U.S. To Expand Offshore Bank Investigations to Singapore and IsraelOffshore Account Update
Posted in on February 26, 2016
Switzerland has long been the location where U.S. investors keep funds offshore because of strong banking privacy laws. With the Swiss Bank Program and the Department of Justice crackdown on Swiss institutions, however, this is no longer the case. The Swiss Bank Program encourages financial institutions with U.S. affiliated accounts to come forward voluntarily if the bank helped facilitate tax evasion.
Banks that report their own involvement, transactions with other financial institutions and details on U.S. accountholders can avoid being criminally prosecuted, as long as they turn over enough details on accountholders and pay a fine. More than 40 Swiss banks came forward and participated in 2015, and approximately 40 more are expected to participate this year. Participation in the Swiss Bank program is exceeding expectations.
With Swiss banks turning over accountholder details, U.S. investors are looking for other places to move money - and the Department of Justice is also looking beyond investigating Swiss banks. If these banks come forward voluntarily and turn over all their details, the DOJ doesn't need to expend as much effort or use as many resources to track down tax evaders with Swiss accounts.
As a result, the scope of investigations in other countries is expanding. In particular, Bloomberg reports that Israel and Singapore are expected to be prime targets for the DOJ to conduct investigations into financial institutions which may be helping U.S. taxpayers evade IRS reporting requirements.
The DOJ's continued efforts to track down money in foreign banks worldwide is cause for major concern for accountholders. If you have funds offshore that you haven't declared each year, you need to talk with a New Jersey tax attorney to find out what your best course of action is.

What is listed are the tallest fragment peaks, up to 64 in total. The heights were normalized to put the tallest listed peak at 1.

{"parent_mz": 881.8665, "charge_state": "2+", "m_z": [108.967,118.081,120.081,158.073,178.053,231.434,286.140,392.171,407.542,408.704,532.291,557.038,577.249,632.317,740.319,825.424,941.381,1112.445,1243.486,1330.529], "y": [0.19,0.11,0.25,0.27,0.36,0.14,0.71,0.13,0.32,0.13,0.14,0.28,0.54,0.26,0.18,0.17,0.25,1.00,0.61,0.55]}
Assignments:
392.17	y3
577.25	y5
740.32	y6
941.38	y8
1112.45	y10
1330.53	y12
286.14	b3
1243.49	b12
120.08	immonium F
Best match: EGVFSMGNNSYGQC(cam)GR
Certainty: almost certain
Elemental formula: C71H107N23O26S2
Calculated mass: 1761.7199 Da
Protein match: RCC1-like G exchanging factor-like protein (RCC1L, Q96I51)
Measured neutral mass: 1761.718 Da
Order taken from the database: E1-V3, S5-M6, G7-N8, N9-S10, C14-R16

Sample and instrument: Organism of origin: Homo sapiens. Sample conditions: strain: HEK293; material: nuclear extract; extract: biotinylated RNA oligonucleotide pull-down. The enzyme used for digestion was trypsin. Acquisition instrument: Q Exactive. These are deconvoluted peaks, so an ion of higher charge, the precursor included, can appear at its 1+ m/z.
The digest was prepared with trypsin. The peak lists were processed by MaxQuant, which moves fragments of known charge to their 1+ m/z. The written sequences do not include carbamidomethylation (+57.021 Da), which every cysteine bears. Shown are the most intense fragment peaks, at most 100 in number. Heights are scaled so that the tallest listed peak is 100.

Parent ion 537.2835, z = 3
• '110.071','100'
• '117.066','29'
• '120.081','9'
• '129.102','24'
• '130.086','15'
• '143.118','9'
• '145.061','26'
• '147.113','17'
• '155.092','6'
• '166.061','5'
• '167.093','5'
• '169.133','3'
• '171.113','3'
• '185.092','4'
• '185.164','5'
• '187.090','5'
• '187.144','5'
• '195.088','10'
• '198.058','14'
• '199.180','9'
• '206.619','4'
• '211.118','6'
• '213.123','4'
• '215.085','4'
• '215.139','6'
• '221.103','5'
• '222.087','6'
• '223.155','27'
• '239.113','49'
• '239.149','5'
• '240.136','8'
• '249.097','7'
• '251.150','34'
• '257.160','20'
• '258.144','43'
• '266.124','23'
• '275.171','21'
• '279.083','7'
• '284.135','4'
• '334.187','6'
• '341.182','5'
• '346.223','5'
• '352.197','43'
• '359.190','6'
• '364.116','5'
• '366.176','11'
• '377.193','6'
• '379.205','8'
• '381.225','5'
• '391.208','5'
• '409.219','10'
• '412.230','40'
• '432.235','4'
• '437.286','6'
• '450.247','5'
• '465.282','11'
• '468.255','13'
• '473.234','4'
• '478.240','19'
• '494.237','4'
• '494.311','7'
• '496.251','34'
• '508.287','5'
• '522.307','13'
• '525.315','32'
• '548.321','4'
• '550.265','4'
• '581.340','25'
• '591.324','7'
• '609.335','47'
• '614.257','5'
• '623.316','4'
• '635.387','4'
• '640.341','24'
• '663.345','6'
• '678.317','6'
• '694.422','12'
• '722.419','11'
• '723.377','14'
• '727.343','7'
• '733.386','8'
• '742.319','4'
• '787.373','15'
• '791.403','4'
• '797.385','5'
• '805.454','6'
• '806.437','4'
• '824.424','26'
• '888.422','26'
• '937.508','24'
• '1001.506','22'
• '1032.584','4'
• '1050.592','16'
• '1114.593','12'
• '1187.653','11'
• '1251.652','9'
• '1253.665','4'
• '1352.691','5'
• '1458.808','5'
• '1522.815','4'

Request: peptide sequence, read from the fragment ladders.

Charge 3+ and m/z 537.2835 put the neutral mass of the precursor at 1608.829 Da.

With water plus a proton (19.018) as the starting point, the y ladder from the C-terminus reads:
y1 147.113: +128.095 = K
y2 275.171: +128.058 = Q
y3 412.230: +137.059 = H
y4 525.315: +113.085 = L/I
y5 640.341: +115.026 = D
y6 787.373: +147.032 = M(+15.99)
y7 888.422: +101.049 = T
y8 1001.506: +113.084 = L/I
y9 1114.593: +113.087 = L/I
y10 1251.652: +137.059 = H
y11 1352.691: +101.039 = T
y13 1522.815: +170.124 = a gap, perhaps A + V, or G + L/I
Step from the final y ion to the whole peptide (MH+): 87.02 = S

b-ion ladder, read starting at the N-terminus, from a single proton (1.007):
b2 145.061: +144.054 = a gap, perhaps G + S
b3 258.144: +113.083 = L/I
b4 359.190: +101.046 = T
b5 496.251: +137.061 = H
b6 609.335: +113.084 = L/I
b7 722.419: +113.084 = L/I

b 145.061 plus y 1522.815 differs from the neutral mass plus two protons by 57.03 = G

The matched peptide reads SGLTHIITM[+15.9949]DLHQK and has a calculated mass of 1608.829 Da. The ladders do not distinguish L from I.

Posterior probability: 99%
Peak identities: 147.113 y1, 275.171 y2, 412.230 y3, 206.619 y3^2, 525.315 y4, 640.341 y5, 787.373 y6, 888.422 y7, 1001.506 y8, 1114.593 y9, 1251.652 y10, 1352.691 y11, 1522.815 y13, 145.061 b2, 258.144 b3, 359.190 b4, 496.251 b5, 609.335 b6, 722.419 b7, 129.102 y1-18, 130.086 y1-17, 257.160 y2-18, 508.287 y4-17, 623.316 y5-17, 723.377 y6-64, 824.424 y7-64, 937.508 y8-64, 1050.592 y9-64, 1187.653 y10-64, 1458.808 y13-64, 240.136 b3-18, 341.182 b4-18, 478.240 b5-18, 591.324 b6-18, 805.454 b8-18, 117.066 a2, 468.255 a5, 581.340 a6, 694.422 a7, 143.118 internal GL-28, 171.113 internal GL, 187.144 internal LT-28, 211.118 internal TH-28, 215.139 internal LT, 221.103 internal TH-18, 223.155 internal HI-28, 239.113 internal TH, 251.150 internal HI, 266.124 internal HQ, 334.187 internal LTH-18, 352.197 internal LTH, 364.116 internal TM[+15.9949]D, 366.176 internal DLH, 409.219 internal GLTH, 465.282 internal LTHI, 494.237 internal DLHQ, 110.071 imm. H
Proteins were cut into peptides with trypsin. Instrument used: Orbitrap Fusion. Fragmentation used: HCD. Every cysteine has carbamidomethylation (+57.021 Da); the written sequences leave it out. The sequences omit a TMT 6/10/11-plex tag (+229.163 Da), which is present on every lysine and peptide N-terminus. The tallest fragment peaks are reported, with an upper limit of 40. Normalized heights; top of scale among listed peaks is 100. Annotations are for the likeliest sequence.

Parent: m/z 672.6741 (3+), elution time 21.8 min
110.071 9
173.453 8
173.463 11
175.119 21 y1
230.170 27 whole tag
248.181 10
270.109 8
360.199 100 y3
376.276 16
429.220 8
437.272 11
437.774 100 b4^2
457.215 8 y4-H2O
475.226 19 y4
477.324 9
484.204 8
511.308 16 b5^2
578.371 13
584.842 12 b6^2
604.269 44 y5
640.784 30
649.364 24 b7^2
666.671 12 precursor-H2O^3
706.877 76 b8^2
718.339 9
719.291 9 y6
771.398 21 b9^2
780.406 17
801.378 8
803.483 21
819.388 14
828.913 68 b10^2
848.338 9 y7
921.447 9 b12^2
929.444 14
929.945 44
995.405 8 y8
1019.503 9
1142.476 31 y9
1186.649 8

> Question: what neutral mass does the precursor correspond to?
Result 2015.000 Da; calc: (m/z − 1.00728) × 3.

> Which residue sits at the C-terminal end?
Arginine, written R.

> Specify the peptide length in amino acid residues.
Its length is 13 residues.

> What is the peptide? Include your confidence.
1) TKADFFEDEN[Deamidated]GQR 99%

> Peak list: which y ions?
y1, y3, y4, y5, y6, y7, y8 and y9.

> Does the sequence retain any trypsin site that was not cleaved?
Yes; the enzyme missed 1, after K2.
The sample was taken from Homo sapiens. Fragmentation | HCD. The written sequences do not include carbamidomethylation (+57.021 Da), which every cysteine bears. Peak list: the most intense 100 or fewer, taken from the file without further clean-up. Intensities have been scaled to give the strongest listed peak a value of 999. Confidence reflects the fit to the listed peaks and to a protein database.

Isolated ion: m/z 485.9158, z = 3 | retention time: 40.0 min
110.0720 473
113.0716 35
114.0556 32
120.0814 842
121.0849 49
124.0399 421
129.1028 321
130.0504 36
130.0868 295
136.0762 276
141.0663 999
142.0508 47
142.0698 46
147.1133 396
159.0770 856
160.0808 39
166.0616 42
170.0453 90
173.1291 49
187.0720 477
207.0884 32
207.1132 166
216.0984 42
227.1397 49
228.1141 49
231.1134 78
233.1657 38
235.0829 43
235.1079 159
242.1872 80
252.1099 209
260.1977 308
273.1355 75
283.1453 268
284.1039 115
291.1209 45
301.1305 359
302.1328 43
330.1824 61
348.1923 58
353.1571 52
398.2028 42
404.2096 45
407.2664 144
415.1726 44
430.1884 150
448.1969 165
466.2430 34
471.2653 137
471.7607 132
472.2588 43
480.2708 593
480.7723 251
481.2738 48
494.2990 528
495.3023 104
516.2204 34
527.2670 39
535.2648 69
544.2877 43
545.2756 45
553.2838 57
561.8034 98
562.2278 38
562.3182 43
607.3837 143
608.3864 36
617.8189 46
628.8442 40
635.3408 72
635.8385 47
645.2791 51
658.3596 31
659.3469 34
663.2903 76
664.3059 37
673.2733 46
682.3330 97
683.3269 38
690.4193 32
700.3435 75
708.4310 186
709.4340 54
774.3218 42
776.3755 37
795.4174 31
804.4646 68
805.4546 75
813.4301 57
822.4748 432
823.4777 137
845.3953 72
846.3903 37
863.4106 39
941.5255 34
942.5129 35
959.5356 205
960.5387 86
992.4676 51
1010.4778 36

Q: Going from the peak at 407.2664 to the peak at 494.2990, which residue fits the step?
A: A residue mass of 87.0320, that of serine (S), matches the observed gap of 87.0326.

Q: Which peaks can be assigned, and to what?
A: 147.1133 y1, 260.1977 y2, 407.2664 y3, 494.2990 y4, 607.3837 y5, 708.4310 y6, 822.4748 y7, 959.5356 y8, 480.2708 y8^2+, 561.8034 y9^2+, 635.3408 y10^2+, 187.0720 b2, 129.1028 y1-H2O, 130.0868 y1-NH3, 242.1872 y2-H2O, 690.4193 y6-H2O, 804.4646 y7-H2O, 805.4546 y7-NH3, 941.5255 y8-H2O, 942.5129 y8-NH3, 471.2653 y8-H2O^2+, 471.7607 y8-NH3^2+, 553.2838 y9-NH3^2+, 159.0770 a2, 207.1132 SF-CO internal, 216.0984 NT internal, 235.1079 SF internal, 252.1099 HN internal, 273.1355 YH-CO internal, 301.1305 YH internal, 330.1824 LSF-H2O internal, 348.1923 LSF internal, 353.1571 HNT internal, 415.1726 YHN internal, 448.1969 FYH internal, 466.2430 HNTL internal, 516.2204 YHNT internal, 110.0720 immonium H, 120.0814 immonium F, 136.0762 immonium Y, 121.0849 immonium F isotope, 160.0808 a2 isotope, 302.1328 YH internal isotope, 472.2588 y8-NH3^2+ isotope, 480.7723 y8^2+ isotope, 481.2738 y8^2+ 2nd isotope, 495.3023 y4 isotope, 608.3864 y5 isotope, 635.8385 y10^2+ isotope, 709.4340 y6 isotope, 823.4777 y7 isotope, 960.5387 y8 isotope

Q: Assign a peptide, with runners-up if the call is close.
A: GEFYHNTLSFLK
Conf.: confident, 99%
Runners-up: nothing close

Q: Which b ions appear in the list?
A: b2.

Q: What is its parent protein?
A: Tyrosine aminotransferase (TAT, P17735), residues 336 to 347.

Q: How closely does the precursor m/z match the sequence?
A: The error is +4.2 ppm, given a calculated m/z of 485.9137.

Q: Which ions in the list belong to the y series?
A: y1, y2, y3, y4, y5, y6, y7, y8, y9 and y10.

Participating in the Offshore Voluntary Disclosure Program (OVDP) can provide amnesty from criminal prosecution and allow you to limit penalties, but OVDP isn't for everyone and you can't partake if you are already under investigation. Your attorney can help you to decide what is best.
DOJ Cracking Down on Foreign Banks in Singapore and Israel
The DOJ's investigations into financial institutions in Singapore and Israel are already underway. Last year, Bank Leumi Le-Israel Ltd. resolved a criminal case brought by the U.S. Justice Department by paying $400 million in penalties. U.S. agents have also spoken with taxpayers about Singapore money management firms to find out details about how those firms aided in keeping offshore funds secret.
An assistant acting attorney general told Bloomberg that the DOJ is “following leads and following the money,” with lawyers and prosecutors expecting both Singapore and Israel to be prime targets this year. Other possible locations which could become targets include Hong Kong, Lebanon, Cyprus, and Liechtenstein, although Bloomberg makes clear that “Israeli banks have drawn special focus from the Justice Department.”
The effect of the DOJ's expanded efforts to look into financial institutions worldwide means accountholders will have fewer and fewer places where they can expect privacy. When banks are charged, they usually give up accountholder details to help themselves. Before the IRS has your information, you should take action to explore your options for minimizing financial penalties. Contact NJ tax lawyer Kevin Thorn today to learn more.